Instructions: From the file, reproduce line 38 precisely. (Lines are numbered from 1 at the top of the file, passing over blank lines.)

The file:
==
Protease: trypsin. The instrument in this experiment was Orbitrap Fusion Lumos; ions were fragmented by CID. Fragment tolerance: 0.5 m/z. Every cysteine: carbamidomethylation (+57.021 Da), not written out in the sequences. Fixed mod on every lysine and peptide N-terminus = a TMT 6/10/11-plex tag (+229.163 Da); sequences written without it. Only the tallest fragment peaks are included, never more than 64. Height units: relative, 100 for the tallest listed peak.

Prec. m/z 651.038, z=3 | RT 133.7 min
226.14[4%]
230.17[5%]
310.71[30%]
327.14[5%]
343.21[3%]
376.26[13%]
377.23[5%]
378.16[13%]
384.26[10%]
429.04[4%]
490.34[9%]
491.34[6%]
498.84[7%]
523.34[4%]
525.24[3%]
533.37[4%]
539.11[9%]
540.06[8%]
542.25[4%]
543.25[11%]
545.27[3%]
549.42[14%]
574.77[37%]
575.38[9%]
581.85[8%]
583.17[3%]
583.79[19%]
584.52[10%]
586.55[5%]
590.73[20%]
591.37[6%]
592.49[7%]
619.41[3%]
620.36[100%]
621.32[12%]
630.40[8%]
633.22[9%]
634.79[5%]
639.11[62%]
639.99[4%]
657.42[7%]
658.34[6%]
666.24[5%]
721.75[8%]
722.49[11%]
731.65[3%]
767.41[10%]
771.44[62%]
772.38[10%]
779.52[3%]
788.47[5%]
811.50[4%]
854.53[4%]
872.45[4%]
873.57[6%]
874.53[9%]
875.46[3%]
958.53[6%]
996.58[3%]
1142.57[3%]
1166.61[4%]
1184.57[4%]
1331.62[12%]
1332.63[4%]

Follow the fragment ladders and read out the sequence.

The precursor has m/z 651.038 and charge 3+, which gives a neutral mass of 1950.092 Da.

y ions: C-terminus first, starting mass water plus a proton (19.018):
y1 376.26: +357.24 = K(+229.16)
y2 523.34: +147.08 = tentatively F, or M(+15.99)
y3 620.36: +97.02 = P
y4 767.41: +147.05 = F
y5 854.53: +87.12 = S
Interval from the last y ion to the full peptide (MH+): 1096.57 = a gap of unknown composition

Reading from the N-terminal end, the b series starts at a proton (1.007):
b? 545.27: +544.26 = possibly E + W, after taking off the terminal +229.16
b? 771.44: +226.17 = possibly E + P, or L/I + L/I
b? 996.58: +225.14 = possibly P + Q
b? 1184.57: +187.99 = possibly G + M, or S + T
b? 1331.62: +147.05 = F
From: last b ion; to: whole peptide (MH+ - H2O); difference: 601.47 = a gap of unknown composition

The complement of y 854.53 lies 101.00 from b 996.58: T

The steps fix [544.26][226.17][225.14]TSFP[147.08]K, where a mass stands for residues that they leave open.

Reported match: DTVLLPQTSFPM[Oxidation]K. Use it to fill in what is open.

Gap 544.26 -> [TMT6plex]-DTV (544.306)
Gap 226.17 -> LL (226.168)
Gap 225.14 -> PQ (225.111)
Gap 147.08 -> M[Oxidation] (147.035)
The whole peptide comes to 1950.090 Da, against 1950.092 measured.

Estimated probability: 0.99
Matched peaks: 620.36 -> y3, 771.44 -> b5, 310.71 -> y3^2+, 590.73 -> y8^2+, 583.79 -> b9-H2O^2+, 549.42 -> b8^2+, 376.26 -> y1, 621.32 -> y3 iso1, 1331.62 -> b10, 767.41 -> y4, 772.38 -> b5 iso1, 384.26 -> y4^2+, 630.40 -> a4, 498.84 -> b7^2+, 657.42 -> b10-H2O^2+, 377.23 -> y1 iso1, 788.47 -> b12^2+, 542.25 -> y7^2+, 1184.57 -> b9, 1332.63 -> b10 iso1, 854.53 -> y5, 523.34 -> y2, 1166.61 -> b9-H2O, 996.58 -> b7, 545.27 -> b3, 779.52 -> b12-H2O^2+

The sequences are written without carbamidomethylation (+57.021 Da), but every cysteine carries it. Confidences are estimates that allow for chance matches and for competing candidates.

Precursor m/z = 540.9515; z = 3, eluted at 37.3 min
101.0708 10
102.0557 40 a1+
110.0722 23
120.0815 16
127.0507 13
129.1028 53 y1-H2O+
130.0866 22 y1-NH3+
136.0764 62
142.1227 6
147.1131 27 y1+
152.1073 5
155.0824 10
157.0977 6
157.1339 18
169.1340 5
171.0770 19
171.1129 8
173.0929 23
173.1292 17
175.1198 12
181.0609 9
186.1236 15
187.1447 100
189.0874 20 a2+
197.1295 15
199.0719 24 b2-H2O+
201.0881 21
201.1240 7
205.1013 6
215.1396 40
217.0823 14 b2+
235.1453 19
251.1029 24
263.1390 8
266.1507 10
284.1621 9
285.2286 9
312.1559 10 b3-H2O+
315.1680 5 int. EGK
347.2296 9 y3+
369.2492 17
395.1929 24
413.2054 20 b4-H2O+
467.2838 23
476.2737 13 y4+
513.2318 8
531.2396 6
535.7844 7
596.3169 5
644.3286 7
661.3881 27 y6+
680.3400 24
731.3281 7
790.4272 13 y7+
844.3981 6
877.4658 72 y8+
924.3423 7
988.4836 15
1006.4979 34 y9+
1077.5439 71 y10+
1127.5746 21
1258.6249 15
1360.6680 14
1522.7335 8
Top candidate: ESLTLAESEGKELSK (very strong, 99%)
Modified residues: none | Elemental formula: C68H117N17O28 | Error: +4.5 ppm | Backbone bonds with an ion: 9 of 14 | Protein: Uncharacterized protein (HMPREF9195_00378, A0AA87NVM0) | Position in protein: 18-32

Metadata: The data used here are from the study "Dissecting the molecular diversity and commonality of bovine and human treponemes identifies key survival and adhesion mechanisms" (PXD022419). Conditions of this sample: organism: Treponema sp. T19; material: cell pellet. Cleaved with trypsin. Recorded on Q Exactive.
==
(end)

630.40[8%]